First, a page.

Had a pay rise? 3 sensible ways to make the most of your money

Category: News

So, you’ve had the great news that you’re being given a pay rise. But what’s the most sensible way to make the most of your extra income?

If you don’t want to fritter away the extra cash on impulse shopping or extravagant holidays, it might be worth taking some time to review your finances and consider how you could use your salary increase to contribute to your long-term goals.

Being smart with your money now could help you build financial security well into your retirement years. 

Read on to find out three sensible ways to make the most of your extra cash.

1. Increase your pension contributions

According to research published by the Institute of Fiscal Studies, less than 1% of private employees increased their pension contribution rate in response to a 10% pay rise.

Yet, pensions offer several benefits for long-term savers.

Generous tax relief 

If you’re a basic-rate taxpayer, the government tops up any contributions you make, so every £1,000 only “costs” you £800. 

For higher- and additional-rate taxpayers, the tax relief is even greater: 40% and 45%, respectively. Though relief must be claimed through self-assessment.

Most people have an Annual Allowance of £60,000 (2023/24). Contributions you make within this allowance will benefit from tax relief. You can also carry forward any unused Annual Allowance for up to three years.  

So, increasing your pension contributions could allow you to benefit from generous tax relief and grow your savings over time. In fact, research by Standard Life has shown that boosting your contributions just 1% from the age of 45 could add £25,000 to your pension pot.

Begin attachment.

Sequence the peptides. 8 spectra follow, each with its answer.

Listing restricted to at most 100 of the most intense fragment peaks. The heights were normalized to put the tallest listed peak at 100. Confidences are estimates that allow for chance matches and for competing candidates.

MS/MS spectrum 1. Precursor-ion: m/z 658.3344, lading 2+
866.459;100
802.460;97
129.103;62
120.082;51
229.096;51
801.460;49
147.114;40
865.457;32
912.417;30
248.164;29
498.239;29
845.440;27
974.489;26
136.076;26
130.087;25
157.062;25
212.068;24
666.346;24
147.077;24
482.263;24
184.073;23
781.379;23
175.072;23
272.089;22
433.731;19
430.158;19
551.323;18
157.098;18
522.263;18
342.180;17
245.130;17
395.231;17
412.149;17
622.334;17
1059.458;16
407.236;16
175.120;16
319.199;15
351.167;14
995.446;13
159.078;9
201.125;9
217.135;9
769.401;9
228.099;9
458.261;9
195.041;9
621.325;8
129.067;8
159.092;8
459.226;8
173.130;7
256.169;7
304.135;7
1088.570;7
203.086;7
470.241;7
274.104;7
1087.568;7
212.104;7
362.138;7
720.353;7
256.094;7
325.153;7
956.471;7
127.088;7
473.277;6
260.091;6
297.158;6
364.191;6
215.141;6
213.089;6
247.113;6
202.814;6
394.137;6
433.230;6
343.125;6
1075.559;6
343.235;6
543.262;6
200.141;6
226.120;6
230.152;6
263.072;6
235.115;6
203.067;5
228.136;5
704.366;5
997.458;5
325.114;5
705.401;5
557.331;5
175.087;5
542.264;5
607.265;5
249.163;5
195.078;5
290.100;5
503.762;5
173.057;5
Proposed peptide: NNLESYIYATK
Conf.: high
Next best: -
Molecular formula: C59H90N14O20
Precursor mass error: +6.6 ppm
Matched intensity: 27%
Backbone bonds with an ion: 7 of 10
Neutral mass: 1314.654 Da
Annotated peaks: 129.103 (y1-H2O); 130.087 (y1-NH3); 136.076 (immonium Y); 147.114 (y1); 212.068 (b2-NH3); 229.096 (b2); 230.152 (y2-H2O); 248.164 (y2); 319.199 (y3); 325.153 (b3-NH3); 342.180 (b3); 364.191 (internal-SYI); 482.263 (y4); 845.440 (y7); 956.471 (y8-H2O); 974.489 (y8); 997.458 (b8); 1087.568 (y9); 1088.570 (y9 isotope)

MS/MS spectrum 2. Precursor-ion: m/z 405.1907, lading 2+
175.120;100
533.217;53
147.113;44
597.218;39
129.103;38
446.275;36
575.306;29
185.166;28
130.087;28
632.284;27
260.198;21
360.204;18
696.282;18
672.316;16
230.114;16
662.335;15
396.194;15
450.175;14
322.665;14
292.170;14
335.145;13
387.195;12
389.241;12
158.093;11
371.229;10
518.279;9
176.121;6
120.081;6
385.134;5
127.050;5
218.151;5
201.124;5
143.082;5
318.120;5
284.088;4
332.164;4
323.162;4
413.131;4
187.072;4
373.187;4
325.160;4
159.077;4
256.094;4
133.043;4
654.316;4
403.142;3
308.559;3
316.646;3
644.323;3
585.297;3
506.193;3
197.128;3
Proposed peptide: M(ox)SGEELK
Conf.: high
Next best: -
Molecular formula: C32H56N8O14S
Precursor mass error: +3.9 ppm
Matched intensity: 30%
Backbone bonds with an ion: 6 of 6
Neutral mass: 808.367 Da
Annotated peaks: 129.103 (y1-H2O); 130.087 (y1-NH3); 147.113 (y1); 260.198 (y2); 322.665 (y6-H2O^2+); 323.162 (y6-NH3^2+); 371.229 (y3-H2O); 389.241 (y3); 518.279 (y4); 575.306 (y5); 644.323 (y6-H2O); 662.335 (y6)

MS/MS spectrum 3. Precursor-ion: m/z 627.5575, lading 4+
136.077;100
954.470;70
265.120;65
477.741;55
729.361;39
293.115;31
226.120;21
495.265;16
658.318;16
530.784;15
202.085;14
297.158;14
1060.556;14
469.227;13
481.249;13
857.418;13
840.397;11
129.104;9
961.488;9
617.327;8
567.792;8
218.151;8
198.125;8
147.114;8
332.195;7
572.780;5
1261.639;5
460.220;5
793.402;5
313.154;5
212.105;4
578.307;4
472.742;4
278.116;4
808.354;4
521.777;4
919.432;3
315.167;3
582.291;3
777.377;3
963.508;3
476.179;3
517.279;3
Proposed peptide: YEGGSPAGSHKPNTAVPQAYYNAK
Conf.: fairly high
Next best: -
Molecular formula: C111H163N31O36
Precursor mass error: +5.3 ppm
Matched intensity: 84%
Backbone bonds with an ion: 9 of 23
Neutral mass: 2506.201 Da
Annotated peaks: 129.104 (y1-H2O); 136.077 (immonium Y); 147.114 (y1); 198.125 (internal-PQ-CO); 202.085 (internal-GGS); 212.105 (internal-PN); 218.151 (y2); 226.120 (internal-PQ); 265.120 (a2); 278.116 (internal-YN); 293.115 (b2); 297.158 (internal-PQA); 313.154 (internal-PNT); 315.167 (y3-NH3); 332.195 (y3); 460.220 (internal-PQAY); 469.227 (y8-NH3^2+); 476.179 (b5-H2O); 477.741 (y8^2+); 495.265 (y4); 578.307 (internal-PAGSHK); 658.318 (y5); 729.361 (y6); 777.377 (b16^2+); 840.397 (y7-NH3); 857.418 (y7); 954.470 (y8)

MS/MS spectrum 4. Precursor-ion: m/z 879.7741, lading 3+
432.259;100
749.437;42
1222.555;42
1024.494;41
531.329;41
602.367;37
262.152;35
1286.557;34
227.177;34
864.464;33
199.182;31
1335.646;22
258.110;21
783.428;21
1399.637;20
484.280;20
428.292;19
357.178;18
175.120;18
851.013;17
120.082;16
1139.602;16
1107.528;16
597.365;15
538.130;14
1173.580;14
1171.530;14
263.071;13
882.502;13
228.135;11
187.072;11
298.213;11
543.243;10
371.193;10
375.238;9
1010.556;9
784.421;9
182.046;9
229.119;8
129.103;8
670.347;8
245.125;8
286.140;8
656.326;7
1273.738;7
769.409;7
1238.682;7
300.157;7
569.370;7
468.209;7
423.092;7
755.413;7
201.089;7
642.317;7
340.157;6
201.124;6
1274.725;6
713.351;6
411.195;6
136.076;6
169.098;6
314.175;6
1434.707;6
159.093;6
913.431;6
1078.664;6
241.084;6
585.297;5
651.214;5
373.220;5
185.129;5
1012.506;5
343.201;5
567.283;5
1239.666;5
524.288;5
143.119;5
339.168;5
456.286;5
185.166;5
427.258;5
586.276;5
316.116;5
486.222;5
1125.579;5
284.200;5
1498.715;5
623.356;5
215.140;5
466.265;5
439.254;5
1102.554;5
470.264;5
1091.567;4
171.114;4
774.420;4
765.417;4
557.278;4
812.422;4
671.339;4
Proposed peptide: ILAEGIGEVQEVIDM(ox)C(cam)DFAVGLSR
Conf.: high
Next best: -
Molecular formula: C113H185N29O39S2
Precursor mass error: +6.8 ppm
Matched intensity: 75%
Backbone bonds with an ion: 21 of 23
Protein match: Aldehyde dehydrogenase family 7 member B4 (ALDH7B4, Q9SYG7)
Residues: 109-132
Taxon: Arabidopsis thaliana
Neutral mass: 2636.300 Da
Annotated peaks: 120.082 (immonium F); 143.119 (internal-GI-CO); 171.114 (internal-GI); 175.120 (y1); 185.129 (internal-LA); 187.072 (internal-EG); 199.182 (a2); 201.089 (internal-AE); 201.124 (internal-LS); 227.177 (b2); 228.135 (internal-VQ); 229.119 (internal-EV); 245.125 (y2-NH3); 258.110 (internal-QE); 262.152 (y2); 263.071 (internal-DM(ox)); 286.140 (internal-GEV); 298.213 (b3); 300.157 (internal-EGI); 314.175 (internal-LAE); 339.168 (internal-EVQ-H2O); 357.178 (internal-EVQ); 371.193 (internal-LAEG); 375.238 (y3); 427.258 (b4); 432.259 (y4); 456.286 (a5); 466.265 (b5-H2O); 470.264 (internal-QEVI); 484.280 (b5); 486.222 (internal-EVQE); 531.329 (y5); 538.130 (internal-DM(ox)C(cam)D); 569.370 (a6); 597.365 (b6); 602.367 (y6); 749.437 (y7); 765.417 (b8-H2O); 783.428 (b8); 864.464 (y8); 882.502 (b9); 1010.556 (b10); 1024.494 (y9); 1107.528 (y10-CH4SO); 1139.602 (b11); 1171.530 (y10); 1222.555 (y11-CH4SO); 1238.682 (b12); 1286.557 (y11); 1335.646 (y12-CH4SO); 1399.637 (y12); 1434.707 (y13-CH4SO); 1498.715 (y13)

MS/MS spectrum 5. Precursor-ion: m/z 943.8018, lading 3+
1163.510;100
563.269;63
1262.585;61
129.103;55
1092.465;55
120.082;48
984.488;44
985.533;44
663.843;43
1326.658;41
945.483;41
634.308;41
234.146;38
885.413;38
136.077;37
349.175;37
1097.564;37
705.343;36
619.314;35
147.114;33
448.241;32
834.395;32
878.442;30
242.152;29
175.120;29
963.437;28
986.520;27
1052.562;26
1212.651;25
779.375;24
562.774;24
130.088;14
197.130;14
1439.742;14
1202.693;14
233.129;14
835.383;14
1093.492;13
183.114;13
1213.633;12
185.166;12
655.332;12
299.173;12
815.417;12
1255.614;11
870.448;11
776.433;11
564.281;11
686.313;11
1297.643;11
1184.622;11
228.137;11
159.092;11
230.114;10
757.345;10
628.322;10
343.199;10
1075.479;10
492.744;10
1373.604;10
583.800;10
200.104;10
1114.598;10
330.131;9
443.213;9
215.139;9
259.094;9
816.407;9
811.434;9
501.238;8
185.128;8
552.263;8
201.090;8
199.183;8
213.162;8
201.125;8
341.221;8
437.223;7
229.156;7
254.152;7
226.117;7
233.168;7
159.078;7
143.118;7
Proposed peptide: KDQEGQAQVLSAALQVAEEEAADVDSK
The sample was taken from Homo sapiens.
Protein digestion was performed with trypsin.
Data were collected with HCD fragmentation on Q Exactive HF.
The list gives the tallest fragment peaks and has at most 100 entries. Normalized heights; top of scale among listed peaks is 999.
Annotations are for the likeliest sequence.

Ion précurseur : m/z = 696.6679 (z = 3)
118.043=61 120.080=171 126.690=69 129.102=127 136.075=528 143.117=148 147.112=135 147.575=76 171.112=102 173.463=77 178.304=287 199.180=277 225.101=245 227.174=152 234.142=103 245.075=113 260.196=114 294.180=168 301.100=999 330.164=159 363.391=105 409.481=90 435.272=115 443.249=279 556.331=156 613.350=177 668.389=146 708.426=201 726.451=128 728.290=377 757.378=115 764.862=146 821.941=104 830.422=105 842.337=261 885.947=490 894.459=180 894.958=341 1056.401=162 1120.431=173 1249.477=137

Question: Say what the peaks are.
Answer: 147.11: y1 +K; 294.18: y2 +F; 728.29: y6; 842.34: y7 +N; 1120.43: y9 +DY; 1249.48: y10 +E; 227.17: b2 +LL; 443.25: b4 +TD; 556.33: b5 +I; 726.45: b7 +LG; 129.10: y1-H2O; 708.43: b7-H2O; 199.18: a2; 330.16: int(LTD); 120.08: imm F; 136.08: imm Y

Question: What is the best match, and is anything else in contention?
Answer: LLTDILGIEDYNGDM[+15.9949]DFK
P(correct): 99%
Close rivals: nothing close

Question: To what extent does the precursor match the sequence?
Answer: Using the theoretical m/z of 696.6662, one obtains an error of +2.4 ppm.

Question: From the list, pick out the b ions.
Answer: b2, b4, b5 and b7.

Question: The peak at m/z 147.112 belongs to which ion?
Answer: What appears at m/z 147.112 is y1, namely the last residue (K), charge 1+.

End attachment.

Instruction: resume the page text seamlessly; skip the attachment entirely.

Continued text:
Employer contributions 

If you have a workplace pension, you’ll receive contributions from your employer on top of those you make.

If you start paying more into your pension pot, some employers will increase their contributions too.

Compound investment growth

By reinvesting any returns you make on your investments any growth will multiply.

Pension pots often benefit from such compounding because you typically pay into it over many years without withdrawing any money. The earliest you can withdraw money from your pension is usually 55 (rising to age 57 from April 2028) and you might choose to wait until much later to do so. 

The longer your pot remains invested, the more time it has to benefit from the positive effects of compounding. 

2. Invest your money

You might feel tempted to plough any surplus cash into your savings account, especially if savings interest rates look attractive. 

However, the real value of cash savings can diminish in the long term as inflation rises. For example, the inflation calculator on This is Money shows that a cooker that you paid £800 for in 2013 would cost you £1,123.27 today.

If you feel cautious about investing, it might be worth speaking to a financial planner to learn more about your options. They could help you understand the level of risk you feel comfortable with and build an investment portfolio that aligns with your financial goals.